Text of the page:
What Do We Do About Grades Going down for Middle Schooler?

Updated on March 09, 2019
E.R. asks from Milford, PA
15 answers

My daughter is 13 years old. She began this school year with high honors, a GPA of 3.5 but in 3 subjects has come down to a C from an A or B. My psychologist friend says punishments aren’t effective. She’s my one & only so we have no prior experience and have seen that talking doesn’t seem to work.

P.S. thank you all for your responses...they’ve given me some ideas of where to start...but I realized I didn’t include some details. My daughter forgets things she needs, doesn’t study, I find out about tests after the fact, doesn’t write down assignments, is very timid to ask questions of the teacher or classmates. She has difficulty with some skills in math but is in honors Science & Social Studies classes. I’ve bought her an agenda (to write assignments down), suggested she think of what she needs beforehand and she has gone for math tutoring (which helped)...but she doesn’t address these issues or make .changes.
Oh, and she LOVES electronic devices.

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R.B.

answers from San Francisco on

What's wrong with a C? Maybe middle school is harder than she's used to. Ask her about it. If everything else seems fine, she still has friends, hobbies, activities, she seems happy, etc., ask her what support she feels she needs to do well in school. You certainly don't punish a kid for a C. C means average. Not everyone is a superstar.

3 moms found this helpful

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J.T.

answers from Dallas on

Have you really sat down and talked to her? And let her talk back? Think of it as information gathering, not judging/fussing at her.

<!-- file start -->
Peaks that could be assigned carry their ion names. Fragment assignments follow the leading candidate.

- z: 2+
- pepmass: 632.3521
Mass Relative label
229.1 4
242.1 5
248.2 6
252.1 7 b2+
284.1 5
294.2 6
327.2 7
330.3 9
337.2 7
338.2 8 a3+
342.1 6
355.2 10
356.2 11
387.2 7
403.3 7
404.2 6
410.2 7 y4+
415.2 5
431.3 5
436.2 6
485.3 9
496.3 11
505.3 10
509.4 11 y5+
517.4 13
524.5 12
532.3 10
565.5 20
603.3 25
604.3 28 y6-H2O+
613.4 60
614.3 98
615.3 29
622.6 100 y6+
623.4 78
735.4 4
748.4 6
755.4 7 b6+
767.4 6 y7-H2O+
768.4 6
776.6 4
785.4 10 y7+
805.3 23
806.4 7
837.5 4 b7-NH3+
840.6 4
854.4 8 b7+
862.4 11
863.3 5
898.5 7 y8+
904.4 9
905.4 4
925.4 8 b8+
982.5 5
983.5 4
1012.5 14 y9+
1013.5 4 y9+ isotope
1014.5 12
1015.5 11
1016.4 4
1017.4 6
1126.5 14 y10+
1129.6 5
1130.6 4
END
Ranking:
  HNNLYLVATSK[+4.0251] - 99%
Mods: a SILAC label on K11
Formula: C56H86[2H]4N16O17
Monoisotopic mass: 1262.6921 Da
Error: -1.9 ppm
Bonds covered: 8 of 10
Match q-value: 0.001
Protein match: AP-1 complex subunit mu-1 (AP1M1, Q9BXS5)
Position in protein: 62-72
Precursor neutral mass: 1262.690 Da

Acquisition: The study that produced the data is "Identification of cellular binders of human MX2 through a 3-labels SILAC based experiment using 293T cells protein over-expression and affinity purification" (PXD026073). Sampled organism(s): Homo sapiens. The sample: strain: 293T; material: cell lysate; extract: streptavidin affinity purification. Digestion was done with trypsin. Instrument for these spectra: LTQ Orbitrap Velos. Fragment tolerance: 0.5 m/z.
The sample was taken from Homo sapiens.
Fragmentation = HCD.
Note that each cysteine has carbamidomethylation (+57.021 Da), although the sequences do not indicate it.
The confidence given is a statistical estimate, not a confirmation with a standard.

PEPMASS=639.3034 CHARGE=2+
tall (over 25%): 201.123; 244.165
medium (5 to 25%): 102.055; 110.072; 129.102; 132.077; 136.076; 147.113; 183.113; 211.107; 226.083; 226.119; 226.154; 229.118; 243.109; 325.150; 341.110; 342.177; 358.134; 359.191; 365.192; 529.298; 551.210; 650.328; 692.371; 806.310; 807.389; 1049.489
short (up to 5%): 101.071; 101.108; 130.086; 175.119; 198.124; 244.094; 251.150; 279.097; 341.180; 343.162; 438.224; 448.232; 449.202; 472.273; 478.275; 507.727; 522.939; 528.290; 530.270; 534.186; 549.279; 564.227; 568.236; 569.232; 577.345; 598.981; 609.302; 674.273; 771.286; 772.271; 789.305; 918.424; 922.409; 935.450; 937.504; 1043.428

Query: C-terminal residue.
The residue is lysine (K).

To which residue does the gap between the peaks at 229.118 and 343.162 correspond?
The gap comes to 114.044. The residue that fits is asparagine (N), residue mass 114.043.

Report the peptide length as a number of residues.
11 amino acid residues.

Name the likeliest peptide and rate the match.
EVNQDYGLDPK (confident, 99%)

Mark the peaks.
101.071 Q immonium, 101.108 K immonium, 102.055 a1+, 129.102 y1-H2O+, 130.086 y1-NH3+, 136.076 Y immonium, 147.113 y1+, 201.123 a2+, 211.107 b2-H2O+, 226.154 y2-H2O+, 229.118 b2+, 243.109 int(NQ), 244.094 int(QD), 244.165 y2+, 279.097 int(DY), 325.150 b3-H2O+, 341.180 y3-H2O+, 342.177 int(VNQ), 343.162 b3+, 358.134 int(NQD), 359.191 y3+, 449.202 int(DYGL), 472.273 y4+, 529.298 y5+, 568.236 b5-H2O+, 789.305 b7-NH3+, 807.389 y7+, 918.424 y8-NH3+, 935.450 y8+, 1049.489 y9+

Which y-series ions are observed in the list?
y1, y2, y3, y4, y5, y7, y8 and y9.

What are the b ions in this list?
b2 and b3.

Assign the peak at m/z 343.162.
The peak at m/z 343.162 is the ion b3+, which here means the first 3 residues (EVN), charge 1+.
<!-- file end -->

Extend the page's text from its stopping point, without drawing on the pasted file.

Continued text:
Does she need glasses? A hearing aid? Is she being bullied? Anxiety for some other reason? Have things changed in her home life? Is she on/off new/old medications?

I’d rule out all medical, psychological, learning differences before moving to “punishment”.

But she’s old enough to give input into what’s going on. LISTEN to her. If all things check out, consider limiting screen time/friends/extra-curriculars in place of tutoring until she’s mastering the material again.

6 moms found this helpful

D.B.

answers from Boston on

You don't punish, especially because you have no idea what the cause is. Consequences might make sense if she's lazy and goofing off, but there are a hundred reasons why this might be happening:
bullying
depression or mood disorders
middle school adjustment, heavy workload, more individual responsibility.
missed some early concepts and now can't keep up on work that builds on that
hormones
bad teachers
communication problems between teacher and student
drugs/alcohol (and yes, it's rampant even for "good kids" - don't write this off)
vision problems
learning challenges, focus problems
disorganization, not writing down assignments, etc.
physical issues - poor sleep, poor nutrition, low iron/anemia, other exhaustion
too much TV, computer, video games, FaceTime with friends